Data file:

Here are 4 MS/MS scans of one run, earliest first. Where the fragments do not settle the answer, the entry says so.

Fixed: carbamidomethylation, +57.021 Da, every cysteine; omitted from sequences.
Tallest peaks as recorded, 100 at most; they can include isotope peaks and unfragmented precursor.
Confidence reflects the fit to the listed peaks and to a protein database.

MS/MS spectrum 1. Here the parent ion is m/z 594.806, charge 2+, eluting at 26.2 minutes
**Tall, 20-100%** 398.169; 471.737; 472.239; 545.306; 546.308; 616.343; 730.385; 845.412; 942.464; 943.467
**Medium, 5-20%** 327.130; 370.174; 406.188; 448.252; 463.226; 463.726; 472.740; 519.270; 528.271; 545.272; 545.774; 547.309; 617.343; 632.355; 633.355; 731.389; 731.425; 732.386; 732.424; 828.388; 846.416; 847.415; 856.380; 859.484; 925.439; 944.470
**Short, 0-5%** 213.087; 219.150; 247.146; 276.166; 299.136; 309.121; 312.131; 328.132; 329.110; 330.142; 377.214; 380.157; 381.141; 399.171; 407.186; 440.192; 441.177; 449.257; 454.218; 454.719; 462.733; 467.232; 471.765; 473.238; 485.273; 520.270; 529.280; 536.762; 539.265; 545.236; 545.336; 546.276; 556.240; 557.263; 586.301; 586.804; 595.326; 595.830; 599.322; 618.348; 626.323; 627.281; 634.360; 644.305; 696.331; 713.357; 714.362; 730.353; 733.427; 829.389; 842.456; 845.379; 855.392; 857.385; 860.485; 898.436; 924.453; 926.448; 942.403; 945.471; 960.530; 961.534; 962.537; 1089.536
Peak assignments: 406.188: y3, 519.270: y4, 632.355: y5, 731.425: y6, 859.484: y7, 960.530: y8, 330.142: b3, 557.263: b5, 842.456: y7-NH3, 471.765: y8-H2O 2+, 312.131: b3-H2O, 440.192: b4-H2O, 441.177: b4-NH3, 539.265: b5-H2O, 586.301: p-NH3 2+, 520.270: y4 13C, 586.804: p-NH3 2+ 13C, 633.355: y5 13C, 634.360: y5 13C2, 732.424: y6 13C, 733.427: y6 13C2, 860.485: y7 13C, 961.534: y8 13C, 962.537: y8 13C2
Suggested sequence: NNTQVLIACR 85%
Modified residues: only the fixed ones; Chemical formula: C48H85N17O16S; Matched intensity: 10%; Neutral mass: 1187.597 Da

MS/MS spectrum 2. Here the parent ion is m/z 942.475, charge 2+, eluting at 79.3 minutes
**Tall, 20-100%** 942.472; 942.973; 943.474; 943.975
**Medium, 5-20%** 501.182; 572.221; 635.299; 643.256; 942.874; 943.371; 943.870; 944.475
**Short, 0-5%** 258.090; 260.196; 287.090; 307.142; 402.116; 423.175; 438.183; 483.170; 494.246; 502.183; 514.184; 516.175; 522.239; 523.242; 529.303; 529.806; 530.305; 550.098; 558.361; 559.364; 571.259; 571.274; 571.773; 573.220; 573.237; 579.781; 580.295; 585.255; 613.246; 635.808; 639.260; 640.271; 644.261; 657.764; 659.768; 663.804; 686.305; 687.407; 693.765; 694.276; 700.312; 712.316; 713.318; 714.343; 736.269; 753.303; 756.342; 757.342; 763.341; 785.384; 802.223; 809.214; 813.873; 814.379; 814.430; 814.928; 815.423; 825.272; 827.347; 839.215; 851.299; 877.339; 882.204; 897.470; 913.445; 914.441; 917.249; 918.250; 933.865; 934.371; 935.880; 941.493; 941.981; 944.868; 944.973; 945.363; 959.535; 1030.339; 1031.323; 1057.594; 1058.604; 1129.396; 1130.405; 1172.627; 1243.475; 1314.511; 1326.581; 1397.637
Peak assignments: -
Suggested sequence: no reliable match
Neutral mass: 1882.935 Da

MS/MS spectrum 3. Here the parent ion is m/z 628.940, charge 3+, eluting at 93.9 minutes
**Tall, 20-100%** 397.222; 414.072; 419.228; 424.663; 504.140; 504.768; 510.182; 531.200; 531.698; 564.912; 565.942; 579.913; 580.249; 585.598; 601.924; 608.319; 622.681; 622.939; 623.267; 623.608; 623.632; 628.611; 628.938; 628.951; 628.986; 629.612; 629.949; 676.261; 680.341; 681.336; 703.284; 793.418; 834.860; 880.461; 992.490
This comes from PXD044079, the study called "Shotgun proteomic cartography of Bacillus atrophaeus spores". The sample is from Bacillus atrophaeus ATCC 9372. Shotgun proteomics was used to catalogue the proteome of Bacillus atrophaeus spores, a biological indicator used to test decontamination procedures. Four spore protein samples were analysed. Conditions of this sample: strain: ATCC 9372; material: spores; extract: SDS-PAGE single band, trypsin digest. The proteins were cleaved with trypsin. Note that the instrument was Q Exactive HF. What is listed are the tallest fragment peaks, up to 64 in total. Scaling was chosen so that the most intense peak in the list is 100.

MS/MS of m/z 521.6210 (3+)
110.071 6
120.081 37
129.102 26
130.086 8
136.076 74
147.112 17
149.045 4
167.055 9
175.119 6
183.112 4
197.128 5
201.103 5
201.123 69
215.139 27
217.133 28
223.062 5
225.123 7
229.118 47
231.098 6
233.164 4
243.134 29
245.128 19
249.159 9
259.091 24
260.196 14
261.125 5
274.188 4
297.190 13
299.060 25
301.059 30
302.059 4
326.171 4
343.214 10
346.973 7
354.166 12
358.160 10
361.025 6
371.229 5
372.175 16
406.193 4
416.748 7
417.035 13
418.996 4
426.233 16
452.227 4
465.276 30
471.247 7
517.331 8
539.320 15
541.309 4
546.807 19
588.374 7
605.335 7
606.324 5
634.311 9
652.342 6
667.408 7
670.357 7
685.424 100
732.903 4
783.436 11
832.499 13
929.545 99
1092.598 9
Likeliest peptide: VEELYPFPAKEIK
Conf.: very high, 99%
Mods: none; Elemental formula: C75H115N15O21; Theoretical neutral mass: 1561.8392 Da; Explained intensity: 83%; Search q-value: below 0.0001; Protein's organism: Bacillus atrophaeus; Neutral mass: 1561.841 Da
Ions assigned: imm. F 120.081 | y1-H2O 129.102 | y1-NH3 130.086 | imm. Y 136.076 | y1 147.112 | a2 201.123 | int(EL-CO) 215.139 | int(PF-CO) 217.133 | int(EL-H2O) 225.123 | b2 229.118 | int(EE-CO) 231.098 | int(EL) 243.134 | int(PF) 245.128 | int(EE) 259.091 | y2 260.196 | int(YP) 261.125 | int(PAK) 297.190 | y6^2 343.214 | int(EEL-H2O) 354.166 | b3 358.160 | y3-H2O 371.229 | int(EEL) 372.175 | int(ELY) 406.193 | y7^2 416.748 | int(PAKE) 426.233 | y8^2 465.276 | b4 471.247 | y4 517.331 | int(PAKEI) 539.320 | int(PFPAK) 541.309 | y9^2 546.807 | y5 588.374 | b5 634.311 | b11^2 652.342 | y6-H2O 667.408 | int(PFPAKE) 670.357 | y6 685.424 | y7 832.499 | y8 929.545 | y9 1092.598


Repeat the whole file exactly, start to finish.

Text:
Here are 4 MS/MS scans of one run, earliest first. Where the fragments do not settle the answer, the entry says so.

Fixed: carbamidomethylation, +57.021 Da, every cysteine; omitted from sequences.
Tallest peaks as recorded, 100 at most; they can include isotope peaks and unfragmented precursor.
Confidence reflects the fit to the listed peaks and to a protein database.

MS/MS spectrum 1. Here the parent ion is m/z 594.806, charge 2+, eluting at 26.2 minutes
**Tall, 20-100%** 398.169; 471.737; 472.239; 545.306; 546.308; 616.343; 730.385; 845.412; 942.464; 943.467
**Medium, 5-20%** 327.130; 370.174; 406.188; 448.252; 463.226; 463.726; 472.740; 519.270; 528.271; 545.272; 545.774; 547.309; 617.343; 632.355; 633.355; 731.389; 731.425; 732.386; 732.424; 828.388; 846.416; 847.415; 856.380; 859.484; 925.439; 944.470
**Short, 0-5%** 213.087; 219.150; 247.146; 276.166; 299.136; 309.121; 312.131; 328.132; 329.110; 330.142; 377.214; 380.157; 381.141; 399.171; 407.186; 440.192; 441.177; 449.257; 454.218; 454.719; 462.733; 467.232; 471.765; 473.238; 485.273; 520.270; 529.280; 536.762; 539.265; 545.236; 545.336; 546.276; 556.240; 557.263; 586.301; 586.804; 595.326; 595.830; 599.322; 618.348; 626.323; 627.281; 634.360; 644.305; 696.331; 713.357; 714.362; 730.353; 733.427; 829.389; 842.456; 845.379; 855.392; 857.385; 860.485; 898.436; 924.453; 926.448; 942.403; 945.471; 960.530; 961.534; 962.537; 1089.536
Peak assignments: 406.188: y3, 519.270: y4, 632.355: y5, 731.425: y6, 859.484: y7, 960.530: y8, 330.142: b3, 557.263: b5, 842.456: y7-NH3, 471.765: y8-H2O 2+, 312.131: b3-H2O, 440.192: b4-H2O, 441.177: b4-NH3, 539.265: b5-H2O, 586.301: p-NH3 2+, 520.270: y4 13C, 586.804: p-NH3 2+ 13C, 633.355: y5 13C, 634.360: y5 13C2, 732.424: y6 13C, 733.427: y6 13C2, 860.485: y7 13C, 961.534: y8 13C, 962.537: y8 13C2
Suggested sequence: NNTQVLIACR 85%
Modified residues: only the fixed ones; Chemical formula: C48H85N17O16S; Matched intensity: 10%; Neutral mass: 1187.597 Da

MS/MS spectrum 2. Here the parent ion is m/z 942.475, charge 2+, eluting at 79.3 minutes
**Tall, 20-100%** 942.472; 942.973; 943.474; 943.975
**Medium, 5-20%** 501.182; 572.221; 635.299; 643.256; 942.874; 943.371; 943.870; 944.475
**Short, 0-5%** 258.090; 260.196; 287.090; 307.142; 402.116; 423.175; 438.183; 483.170; 494.246; 502.183; 514.184; 516.175; 522.239; 523.242; 529.303; 529.806; 530.305; 550.098; 558.361; 559.364; 571.259; 571.274; 571.773; 573.220; 573.237; 579.781; 580.295; 585.255; 613.246; 635.808; 639.260; 640.271; 644.261; 657.764; 659.768; 663.804; 686.305; 687.407; 693.765; 694.276; 700.312; 712.316; 713.318; 714.343; 736.269; 753.303; 756.342; 757.342; 763.341; 785.384; 802.223; 809.214; 813.873; 814.379; 814.430; 814.928; 815.423; 825.272; 827.347; 839.215; 851.299; 877.339; 882.204; 897.470; 913.445; 914.441; 917.249; 918.250; 933.865; 934.371; 935.880; 941.493; 941.981; 944.868; 944.973; 945.363; 959.535; 1030.339; 1031.323; 1057.594; 1058.604; 1129.396; 1130.405; 1172.627; 1243.475; 1314.511; 1326.581; 1397.637
Peak assignments: -
Suggested sequence: no reliable match
Neutral mass: 1882.935 Da

MS/MS spectrum 3. Here the parent ion is m/z 628.940, charge 3+, eluting at 93.9 minutes
**Tall, 20-100%** 397.222; 414.072; 419.228; 424.663; 504.140; 504.768; 510.182; 531.200; 531.698; 564.912; 565.942; 579.913; 580.249; 585.598; 601.924; 608.319; 622.681; 622.939; 623.267; 623.608; 623.632; 628.611; 628.938; 628.951; 628.986; 629.612; 629.949; 676.261; 680.341; 681.336; 703.284; 793.418; 834.860; 880.461; 992.490
This comes from PXD044079, the study called "Shotgun proteomic cartography of Bacillus atrophaeus spores". The sample is from Bacillus atrophaeus ATCC 9372. Shotgun proteomics was used to catalogue the proteome of Bacillus atrophaeus spores, a biological indicator used to test decontamination procedures. Four spore protein samples were analysed. Conditions of this sample: strain: ATCC 9372; material: spores; extract: SDS-PAGE single band, trypsin digest. The proteins were cleaved with trypsin. Note that the instrument was Q Exactive HF. What is listed are the tallest fragment peaks, up to 64 in total. Scaling was chosen so that the most intense peak in the list is 100.

MS/MS of m/z 521.6210 (3+)
110.071 6
120.081 37
129.102 26
130.086 8
136.076 74
147.112 17
149.045 4
167.055 9
175.119 6
183.112 4
197.128 5
201.103 5
201.123 69
215.139 27
217.133 28
223.062 5
225.123 7
229.118 47
231.098 6
233.164 4
243.134 29
245.128 19
249.159 9
259.091 24
260.196 14
261.125 5
274.188 4
297.190 13
299.060 25
301.059 30
302.059 4
326.171 4
343.214 10
346.973 7
354.166 12
358.160 10
361.025 6
371.229 5
372.175 16
406.193 4
416.748 7
417.035 13
418.996 4
426.233 16
452.227 4
465.276 30
471.247 7
517.331 8
539.320 15
541.309 4
546.807 19
588.374 7
605.335 7
606.324 5
634.311 9
652.342 6
667.408 7
670.357 7
685.424 100
732.903 4
783.436 11
832.499 13
929.545 99
1092.598 9
Likeliest peptide: VEELYPFPAKEIK
Conf.: very high, 99%
Mods: none; Elemental formula: C75H115N15O21; Theoretical neutral mass: 1561.8392 Da; Explained intensity: 83%; Search q-value: below 0.0001; Protein's organism: Bacillus atrophaeus; Neutral mass: 1561.841 Da
Ions assigned: imm. F 120.081 | y1-H2O 129.102 | y1-NH3 130.086 | imm. Y 136.076 | y1 147.112 | a2 201.123 | int(EL-CO) 215.139 | int(PF-CO) 217.133 | int(EL-H2O) 225.123 | b2 229.118 | int(EE-CO) 231.098 | int(EL) 243.134 | int(PF) 245.128 | int(EE) 259.091 | y2 260.196 | int(YP) 261.125 | int(PAK) 297.190 | y6^2 343.214 | int(EEL-H2O) 354.166 | b3 358.160 | y3-H2O 371.229 | int(EEL) 372.175 | int(ELY) 406.193 | y7^2 416.748 | int(PAKE) 426.233 | y8^2 465.276 | b4 471.247 | y4 517.331 | int(PAKEI) 539.320 | int(PFPAK) 541.309 | y9^2 546.807 | y5 588.374 | b5 634.311 | b11^2 652.342 | y6-H2O 667.408 | int(PFPAKE) 670.357 | y6 685.424 | y7 832.499 | y8 929.545 | y9 1092.598